We are poised to be an international center for the development of new environmental technologies… That opportunity grew with the award of a $500 million biofuels research center to UC Berkeley and Lawrence Berkeley National Lab two weeks ago.
—Mayor Tom Bates, February 2007
Mr. Li, a humanitarian leader and visionary, acts upon the values that emanate from his own life.
—UC Chancellor Robert Birgeneau, October 2011
Of course you have noticed Berkeley’s two new high tech research laboratories looming over Oxford Street, at Hearst Avenue — one on the UC Campus and one in the Downtown. Even though they are big buildings they remain mostly a mystery to everyone.
First: Li Ka-Shing Center for Biomedical and Health Sciences
On the east side of Oxford Street stands UC’s Li Ka-Shing Center for Biomedical and Health Sciences, designed to fit into any high-tech research park. It replaces Warren Hall and an idyllic spot where old oaks once snaked above worn footpaths at the West Campus entrance. Its massive façade of stainless steel, expanses of blank concrete and green glass rises 5 stories (yet over 100 ft in height to accommodate electrical connectors, pipes, and air ducts in the labs on each floor), with one underground level (for animal testing), spreading out over an area of 200,000 sq. ft.
Opened in January, its vast interior spaces are planned to accommodate innovative undergraduate coursework and training, as well as to accommodate scientists from around the world undertaking new biomedical research methods, particularly in the use of cultured stem cells. Such science is expected to advance the University’s ongoing alliance with corporations investing in and developing patents for both private and public interests.
It is fascinating to learn that the major donor Li Ka-shing is China’s richest citizen and ranked number 11 on Forbes The Richest People on the Planet. Currently a resident of Hong Kong, Mr. Li built his fortune on supplying the world with plastic flowers (i.e. the largest manufacturer and exporter of plastics in Hong Kong). Today his fortune includes a majority holding in Husky Energy, the Canadian oil mining and exploration company that has entered into a multi-billion dollar joint venture with BP called the Sunrise Oil Sands Project (a major proponent of the Keystone Pipeline) in Alberta, Canada.
Second: Helios Energy Research Facility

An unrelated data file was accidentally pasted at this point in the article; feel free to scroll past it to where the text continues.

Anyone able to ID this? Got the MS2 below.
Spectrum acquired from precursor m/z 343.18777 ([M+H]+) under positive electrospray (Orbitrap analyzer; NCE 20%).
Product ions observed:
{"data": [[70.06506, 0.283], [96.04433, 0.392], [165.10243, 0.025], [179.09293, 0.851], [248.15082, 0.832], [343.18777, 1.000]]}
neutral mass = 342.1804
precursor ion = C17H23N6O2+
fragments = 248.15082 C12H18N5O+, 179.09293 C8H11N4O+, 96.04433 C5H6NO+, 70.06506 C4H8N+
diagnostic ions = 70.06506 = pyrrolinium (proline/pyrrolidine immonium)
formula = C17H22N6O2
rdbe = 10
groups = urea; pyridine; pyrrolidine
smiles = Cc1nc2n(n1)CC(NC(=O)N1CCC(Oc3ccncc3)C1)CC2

Across Oxford Street, within the Downtown, stands the nearly finished Helios Energy Research Facility, another massive state-of-the-art research laboratory. This 63,600 sq. ft. building, again featuring an exterior of high tech glass and wall panels, is five stories, but rises 110 ft. to equal 8 stories. It is being constructed to accommodate the University’s precedent setting $500 million research agreement with the BP corporation — Mr. Li’s partner in the Tar Sands venture.
The UC-BP agreement was negotiated in 2007, without informed public debate, by Steven Chu the Director of LBNL, now Secretary of the Department of Energy. The agreement launched a new paradigm for academic and scientific research at the University. It established that in exchange for corporate investments the University would entitle corporations to use facilities, infrastructure, and personnel to subsidize private for-profit business. Specifically, the UC-BP agreement funds the Energy Biosciences Institute (EBI) which will be centered at the Helios building, entitling BP to specify research priorities and to manage and control research collaboration that might lead to significant discoveries (patents). It can be assumed that EBI intends to use genetic engineering to develop and patent genetically modified biofuels grown on cheap land in developing countries (Africa and Latin America) and new types of genetically engineered microbes designed for multiple uses, including microbes to be used for extracting oil locked in the tar sands of Alberta.
Are the Li Ka-Shing Biomedical Center and Helios Energy Research Facility the prototype for Berkeley’s future?
As a matter of fact, a new new Downtown Plan will be on the Council’s agenda this spring. It is almost certain that it will be guided by the secret City (Mayor Bates)/UC Settlement of 2005 which mandated a new Downtown Plan designed to accommodates the University’s needs and anticipated oversized buildings, such as the Biomedical Center and Helios building. (It is worth noting that the Settlement could be nullified and voided at anytime if there were five votes on the City Council to do so.)
Furthermore, the Biomedical Center and Helios buildings not only radically change the direction of the Downtown, but they also deplete the City’s resources. Because the University pays no property taxes and because the University barely compensates the City for its use of services and infrastructure, UC’s impacts weigh unfairly on Berkeley’s tax-payers. The City infrastructure is already compromised and its budget is increasingly a mystery, including a looming 310 million dollars in unfunded liabilities. How can the City Council and its Planning Department in good conscience support the expansion of a global scientific research park in our City on the behalf of the 1% for free?!